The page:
The exact mechanism of NRTI-induced mitochondrial dysfunction remains unclear. One mechanism for the tissue damage induced by NRTI-associated mitochondrial dysfunction is the accumulation of reactive oxygen free radicals, which are normally neutralized by functional mitochondria. 13–16 Zidovudine (ZDV) exposure is able to cause significant mtDNA damage and a decrease in glutathione levels. 14 The addition of N-acetyl cysteine was able to prevent the fall in glutathione and the damage in mtDNA. 14

ZDV has been shown to increase 8-oxo-7,8-dihydro 2-deoxyguanosine (8-oxo-dG), a marker of oxidative damage to DNA. 15 Antioxidants (vitamins C and E) resulted in a significant decrease in 8-oxo-dG and prevented morphologic changes of muscle mitochondria in ZDV-treated mice. 15 Similar changes of oxidative markers were seen with stavudine therapy, and these changes were also prevented by concomitant treatment with antioxidants. 16 In inherited mitochondrial diseases, several studies had suggested a close association with oxidative stress and mtDNA abnormalities. 17,18 In fact, reactive oxygen species could be destructive to both DNA and proteins such that they could alter enzymes in the electron transport chain, directly or indirectly through mtDNA.

A series of bioactive prostaglandin F2–like compounds (termed F2-isoprostanes) were described by Morrow et al. 19 The F2-isoprostanes are derived from arachidonic acid, which undergoes peroxidation catalyzed by free radicals to yield arachidonyl radical intermediates, which are then transformed to a series of prostaglandin F2–like compounds. Levels of free F2-isoprostanes increase dramatically in animal models of oxidant injury. 20 Measurement of F2-isoprostanes has been found to be a useful marker of oxidative damage and lipid peroxidation in a number of diseases, including neurodegenerative disorders and atherosclerosis. In fact, quantification of F2-isoprostanes is widely considered to be the most accurate method to measure oxidant stress in vivo. 21,22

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We evaluated the plasma levels of F2-isoprostanes in a group of NRTI-treated subjects with or without sustained hyperlactatemia. Blood was drawn into tubes containing EDTA and immediately centrifuged to separate the plasma. An aliquot of plasma was then removed and immediately stored at −70°C until measurement of F2-isoprostanes was performed. The F2-isoprostanes are quantified in biologic fluids after Sep-Pak and TLC purification as pentafluorobenzyl ester, trimethylsilyl ether derivatives utilizing stable isotope dilution techniques with deuterated 15-F2t-IsoP (Cayman Chemical, Ann Arbor, MI) as an internal standard. The precision of the assay is ±4%, the accuracy ±95%, and interassay variability is less than 8%. 23 Normal levels of plasma F2-isoprostanes are 0.035 ± 0.012 ng/mL. 23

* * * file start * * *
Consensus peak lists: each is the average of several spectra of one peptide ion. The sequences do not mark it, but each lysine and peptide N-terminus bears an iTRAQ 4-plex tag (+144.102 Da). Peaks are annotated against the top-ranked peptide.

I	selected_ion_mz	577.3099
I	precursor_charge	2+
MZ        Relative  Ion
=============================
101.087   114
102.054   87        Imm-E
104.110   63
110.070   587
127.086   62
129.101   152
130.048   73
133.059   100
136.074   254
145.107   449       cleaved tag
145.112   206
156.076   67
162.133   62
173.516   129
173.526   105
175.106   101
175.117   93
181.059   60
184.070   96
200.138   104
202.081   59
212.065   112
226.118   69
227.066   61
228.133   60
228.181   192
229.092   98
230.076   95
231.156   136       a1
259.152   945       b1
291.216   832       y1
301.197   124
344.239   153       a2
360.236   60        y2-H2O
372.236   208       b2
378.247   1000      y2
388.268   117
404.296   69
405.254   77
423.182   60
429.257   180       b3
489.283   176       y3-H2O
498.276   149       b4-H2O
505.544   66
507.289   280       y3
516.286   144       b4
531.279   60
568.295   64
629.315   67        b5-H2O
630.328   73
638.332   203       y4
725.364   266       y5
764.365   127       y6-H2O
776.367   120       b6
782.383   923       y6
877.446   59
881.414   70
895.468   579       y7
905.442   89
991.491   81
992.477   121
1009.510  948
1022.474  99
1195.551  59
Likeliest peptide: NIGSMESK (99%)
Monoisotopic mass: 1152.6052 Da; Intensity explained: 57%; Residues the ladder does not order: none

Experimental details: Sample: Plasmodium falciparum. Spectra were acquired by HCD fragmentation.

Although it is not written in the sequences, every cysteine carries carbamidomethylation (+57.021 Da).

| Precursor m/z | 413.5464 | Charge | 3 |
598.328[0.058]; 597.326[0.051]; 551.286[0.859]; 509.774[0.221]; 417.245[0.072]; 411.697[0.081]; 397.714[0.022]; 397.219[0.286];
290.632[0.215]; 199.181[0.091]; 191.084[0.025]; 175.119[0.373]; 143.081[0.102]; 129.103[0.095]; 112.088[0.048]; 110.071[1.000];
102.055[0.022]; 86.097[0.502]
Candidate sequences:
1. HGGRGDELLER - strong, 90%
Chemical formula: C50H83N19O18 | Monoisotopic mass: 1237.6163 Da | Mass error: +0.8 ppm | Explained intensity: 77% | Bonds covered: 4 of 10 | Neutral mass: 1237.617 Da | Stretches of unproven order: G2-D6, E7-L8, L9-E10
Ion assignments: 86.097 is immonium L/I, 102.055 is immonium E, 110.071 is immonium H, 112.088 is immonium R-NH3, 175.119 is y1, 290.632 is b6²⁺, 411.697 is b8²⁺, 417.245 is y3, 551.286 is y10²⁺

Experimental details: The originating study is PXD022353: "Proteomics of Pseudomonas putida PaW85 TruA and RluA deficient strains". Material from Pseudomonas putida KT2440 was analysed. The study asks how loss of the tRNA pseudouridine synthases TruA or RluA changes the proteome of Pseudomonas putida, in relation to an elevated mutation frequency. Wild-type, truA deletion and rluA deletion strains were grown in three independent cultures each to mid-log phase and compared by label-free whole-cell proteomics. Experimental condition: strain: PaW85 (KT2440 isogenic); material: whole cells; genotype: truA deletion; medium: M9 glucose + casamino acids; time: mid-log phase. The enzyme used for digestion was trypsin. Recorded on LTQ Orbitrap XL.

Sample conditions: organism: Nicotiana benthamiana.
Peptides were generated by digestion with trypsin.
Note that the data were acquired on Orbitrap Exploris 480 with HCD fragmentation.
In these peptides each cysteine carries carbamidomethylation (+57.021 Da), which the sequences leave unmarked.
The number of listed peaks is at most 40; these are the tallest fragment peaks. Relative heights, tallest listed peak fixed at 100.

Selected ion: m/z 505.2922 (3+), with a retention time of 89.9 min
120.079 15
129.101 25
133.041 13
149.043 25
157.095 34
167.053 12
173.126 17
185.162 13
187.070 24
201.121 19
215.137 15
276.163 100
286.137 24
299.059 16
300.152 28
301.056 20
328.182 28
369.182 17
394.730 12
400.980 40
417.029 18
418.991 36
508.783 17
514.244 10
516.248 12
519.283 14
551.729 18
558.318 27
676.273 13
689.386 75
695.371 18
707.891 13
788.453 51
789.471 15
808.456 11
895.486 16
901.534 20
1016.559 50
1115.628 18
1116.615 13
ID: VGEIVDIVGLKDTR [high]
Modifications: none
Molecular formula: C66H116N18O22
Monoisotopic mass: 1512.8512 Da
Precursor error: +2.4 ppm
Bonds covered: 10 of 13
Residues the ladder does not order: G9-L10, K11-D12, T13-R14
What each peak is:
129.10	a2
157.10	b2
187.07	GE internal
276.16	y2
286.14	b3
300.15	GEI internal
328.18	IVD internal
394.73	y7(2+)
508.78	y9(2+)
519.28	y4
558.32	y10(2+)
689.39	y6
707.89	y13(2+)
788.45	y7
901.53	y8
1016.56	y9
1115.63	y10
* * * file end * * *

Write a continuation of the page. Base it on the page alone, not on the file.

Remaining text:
Overall, 59 subjects were included in this analysis: 16 subjects with sustained hyperlactatemia and 43 with normal lactate. Both groups were identified through an ongoing prospective longitudinal study of the natural history of hyperlactatemia and its relationship with lactic acidosis and other metabolic complications. This study uses strict criteria for collection and processing of lactate levels. 24 Preliminary results of this longitudinal lactate study on the first 250 enrolled subjects had shown a low prevalence of 4% hyperlactatemia at the time of study entry, 24 supporting the fact that strict methods for collection and processing are needed to avoid falsely elevated lactate levels. Overall, this longitudinal study included 396 randomly selected subjects from our clinic population and was able to identify a total of 16 subjects who exhibited sustained hyperlactatemia (lactate >2.0 mmol/L) between October 23, 2000 and January 28, 2003. This was defined as elevation of more than 50% of the lactate determinations, with, at a minimum, 2 elevated levels. As a control, we used a group of 43 subjects with normal lactate levels at all time points of the longitudinal study (median of 6 normal lactate values per patient). Four of the 16 patients with sustained hyperlactatemia had symptoms consistent with hyperlactatemia. These were nausea (3 patients), fatigue (3 patients), abdominal pain (3 patients), anorexia (3 patients), increased liver transaminases (3 patients), weight loss (3 patients), dyspnea (3 patients), and diarrhea (2 patients). All these symptoms were of recent onset (within the last 2 weeks prior to the most recent lactate measurement) and of moderate to severe intensity. Only 1 patient had metabolic acidosis (bicarbonate of 10). All 4 patients had lactate levels drawn while remaining on NRTI-containing antiretrovirals. The F2-isoprostane measurements were obtained during the course of the longitudinal lactate study previously mentioned. Specifically, specimens from the 4 subjects with symptomatic hyperlactatemia were obtained during the symptomatic phase; those from the 14 subjects with sustained asymptomatic hyperlactatemia were drawn at the end of the longitudinal lactate study, after at least 2 elevated lactate levels. In subjects with persistently normal lactate, the blood was drawn at the end of the longitudinal lactate study (ie, after a median of 6 consecutive normal lactate levels per patient). The detailed results of the longitudinal lactate study will be published elsewhere.